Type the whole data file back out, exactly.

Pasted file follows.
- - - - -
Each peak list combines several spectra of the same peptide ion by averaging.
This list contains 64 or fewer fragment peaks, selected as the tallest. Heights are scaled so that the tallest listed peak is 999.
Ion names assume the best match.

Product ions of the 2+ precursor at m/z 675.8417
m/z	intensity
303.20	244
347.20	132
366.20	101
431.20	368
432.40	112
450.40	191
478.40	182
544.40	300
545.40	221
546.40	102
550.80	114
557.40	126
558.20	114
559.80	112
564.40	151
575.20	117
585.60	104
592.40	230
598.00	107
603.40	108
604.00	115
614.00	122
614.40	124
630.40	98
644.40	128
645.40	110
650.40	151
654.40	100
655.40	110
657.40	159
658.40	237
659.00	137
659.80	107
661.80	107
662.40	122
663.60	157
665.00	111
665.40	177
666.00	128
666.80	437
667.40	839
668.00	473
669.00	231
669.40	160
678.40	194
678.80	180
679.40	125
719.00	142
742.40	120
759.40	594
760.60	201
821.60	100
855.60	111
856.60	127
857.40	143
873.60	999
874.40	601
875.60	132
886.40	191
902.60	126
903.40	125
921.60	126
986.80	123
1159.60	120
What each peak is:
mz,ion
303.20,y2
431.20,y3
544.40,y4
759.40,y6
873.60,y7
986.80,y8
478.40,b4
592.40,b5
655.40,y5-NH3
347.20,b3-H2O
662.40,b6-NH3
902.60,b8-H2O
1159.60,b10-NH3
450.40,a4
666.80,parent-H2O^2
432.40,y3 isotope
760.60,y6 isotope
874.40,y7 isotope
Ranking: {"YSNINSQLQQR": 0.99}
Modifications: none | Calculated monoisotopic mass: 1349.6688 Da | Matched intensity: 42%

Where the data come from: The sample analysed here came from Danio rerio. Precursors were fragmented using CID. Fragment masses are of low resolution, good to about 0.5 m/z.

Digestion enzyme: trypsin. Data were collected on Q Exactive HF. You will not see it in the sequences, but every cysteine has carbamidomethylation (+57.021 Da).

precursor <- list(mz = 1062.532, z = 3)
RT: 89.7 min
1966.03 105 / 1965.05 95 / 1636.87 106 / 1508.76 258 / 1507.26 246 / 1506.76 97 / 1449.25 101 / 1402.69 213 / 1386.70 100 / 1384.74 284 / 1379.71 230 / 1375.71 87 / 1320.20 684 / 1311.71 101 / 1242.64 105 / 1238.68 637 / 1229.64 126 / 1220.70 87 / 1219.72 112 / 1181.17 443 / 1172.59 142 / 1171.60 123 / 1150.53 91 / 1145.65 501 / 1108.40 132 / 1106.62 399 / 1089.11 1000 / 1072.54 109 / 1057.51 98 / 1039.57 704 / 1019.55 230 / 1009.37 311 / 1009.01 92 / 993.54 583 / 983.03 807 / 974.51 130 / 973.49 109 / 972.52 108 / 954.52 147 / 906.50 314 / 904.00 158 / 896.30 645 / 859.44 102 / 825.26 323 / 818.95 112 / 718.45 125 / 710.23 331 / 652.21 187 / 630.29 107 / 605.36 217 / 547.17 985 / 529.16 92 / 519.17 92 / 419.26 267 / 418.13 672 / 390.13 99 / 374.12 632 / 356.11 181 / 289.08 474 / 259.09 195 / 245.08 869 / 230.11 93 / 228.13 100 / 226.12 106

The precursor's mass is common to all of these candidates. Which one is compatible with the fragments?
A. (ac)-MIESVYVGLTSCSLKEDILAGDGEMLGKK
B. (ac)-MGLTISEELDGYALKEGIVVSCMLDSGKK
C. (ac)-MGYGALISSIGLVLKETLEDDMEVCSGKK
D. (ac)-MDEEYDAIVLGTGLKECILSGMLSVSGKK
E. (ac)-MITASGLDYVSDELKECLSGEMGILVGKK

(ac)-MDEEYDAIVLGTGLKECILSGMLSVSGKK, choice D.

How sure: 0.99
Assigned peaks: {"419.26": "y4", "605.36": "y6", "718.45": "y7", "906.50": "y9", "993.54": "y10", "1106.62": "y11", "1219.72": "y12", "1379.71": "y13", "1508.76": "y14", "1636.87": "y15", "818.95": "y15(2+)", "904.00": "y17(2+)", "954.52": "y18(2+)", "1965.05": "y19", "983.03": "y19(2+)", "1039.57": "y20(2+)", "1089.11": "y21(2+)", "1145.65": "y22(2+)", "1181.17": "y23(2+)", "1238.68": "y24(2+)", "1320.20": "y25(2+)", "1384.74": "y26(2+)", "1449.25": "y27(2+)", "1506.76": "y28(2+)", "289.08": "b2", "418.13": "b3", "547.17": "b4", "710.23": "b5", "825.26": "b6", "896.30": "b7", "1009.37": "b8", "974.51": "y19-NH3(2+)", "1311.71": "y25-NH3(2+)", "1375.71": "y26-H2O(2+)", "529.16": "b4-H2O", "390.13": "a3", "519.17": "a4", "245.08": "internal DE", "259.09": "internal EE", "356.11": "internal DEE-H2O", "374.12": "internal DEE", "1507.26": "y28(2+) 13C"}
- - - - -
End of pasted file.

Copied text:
Each peak list combines several spectra of the same peptide ion by averaging.
This list contains 64 or fewer fragment peaks, selected as the tallest. Heights are scaled so that the tallest listed peak is 999.
Ion names assume the best match.

Product ions of the 2+ precursor at m/z 675.8417
m/z	intensity
303.20	244
347.20	132
366.20	101
431.20	368
432.40	112
450.40	191
478.40	182
544.40	300
545.40	221
546.40	102
550.80	114
557.40	126
558.20	114
559.80	112
564.40	151
575.20	117
585.60	104
592.40	230
598.00	107
603.40	108
604.00	115
614.00	122
614.40	124
630.40	98
644.40	128
645.40	110
650.40	151
654.40	100
655.40	110
657.40	159
658.40	237
659.00	137
659.80	107
661.80	107
662.40	122
663.60	157
665.00	111
665.40	177
666.00	128
666.80	437
667.40	839
668.00	473
669.00	231
669.40	160
678.40	194
678.80	180
679.40	125
719.00	142
742.40	120
759.40	594
760.60	201
821.60	100
855.60	111
856.60	127
857.40	143
873.60	999
874.40	601
875.60	132
886.40	191
902.60	126
903.40	125
921.60	126
986.80	123
1159.60	120
What each peak is:
mz,ion
303.20,y2
431.20,y3
544.40,y4
759.40,y6
873.60,y7
986.80,y8
478.40,b4
592.40,b5
655.40,y5-NH3
347.20,b3-H2O
662.40,b6-NH3
902.60,b8-H2O
1159.60,b10-NH3
450.40,a4
666.80,parent-H2O^2
432.40,y3 isotope
760.60,y6 isotope
874.40,y7 isotope
Ranking: {"YSNINSQLQQR": 0.99}
Modifications: none | Calculated monoisotopic mass: 1349.6688 Da | Matched intensity: 42%

Where the data come from: The sample analysed here came from Danio rerio. Precursors were fragmented using CID. Fragment masses are of low resolution, good to about 0.5 m/z.

Digestion enzyme: trypsin. Data were collected on Q Exactive HF. You will not see it in the sequences, but every cysteine has carbamidomethylation (+57.021 Da).

precursor <- list(mz = 1062.532, z = 3)
RT: 89.7 min
1966.03 105 / 1965.05 95 / 1636.87 106 / 1508.76 258 / 1507.26 246 / 1506.76 97 / 1449.25 101 / 1402.69 213 / 1386.70 100 / 1384.74 284 / 1379.71 230 / 1375.71 87 / 1320.20 684 / 1311.71 101 / 1242.64 105 / 1238.68 637 / 1229.64 126 / 1220.70 87 / 1219.72 112 / 1181.17 443 / 1172.59 142 / 1171.60 123 / 1150.53 91 / 1145.65 501 / 1108.40 132 / 1106.62 399 / 1089.11 1000 / 1072.54 109 / 1057.51 98 / 1039.57 704 / 1019.55 230 / 1009.37 311 / 1009.01 92 / 993.54 583 / 983.03 807 / 974.51 130 / 973.49 109 / 972.52 108 / 954.52 147 / 906.50 314 / 904.00 158 / 896.30 645 / 859.44 102 / 825.26 323 / 818.95 112 / 718.45 125 / 710.23 331 / 652.21 187 / 630.29 107 / 605.36 217 / 547.17 985 / 529.16 92 / 519.17 92 / 419.26 267 / 418.13 672 / 390.13 99 / 374.12 632 / 356.11 181 / 289.08 474 / 259.09 195 / 245.08 869 / 230.11 93 / 228.13 100 / 226.12 106

The precursor's mass is common to all of these candidates. Which one is compatible with the fragments?
A. (ac)-MIESVYVGLTSCSLKEDILAGDGEMLGKK
B. (ac)-MGLTISEELDGYALKEGIVVSCMLDSGKK
C. (ac)-MGYGALISSIGLVLKETLEDDMEVCSGKK
D. (ac)-MDEEYDAIVLGTGLKECILSGMLSVSGKK
E. (ac)-MITASGLDYVSDELKECLSGEMGILVGKK

(ac)-MDEEYDAIVLGTGLKECILSGMLSVSGKK, choice D.

How sure: 0.99
Assigned peaks: {"419.26": "y4", "605.36": "y6", "718.45": "y7", "906.50": "y9", "993.54": "y10", "1106.62": "y11", "1219.72": "y12", "1379.71": "y13", "1508.76": "y14", "1636.87": "y15", "818.95": "y15(2+)", "904.00": "y17(2+)", "954.52": "y18(2+)", "1965.05": "y19", "983.03": "y19(2+)", "1039.57": "y20(2+)", "1089.11": "y21(2+)", "1145.65": "y22(2+)", "1181.17": "y23(2+)", "1238.68": "y24(2+)", "1320.20": "y25(2+)", "1384.74": "y26(2+)", "1449.25": "y27(2+)", "1506.76": "y28(2+)", "289.08": "b2", "418.13": "b3", "547.17": "b4", "710.23": "b5", "825.26": "b6", "896.30": "b7", "1009.37": "b8", "974.51": "y19-NH3(2+)", "1311.71": "y25-NH3(2+)", "1375.71": "y26-H2O(2+)", "529.16": "b4-H2O", "390.13": "a3", "519.17": "a4", "245.08": "internal DE", "259.09": "internal EE", "356.11": "internal DEE-H2O", "374.12": "internal DEE", "1507.26": "y28(2+) 13C"}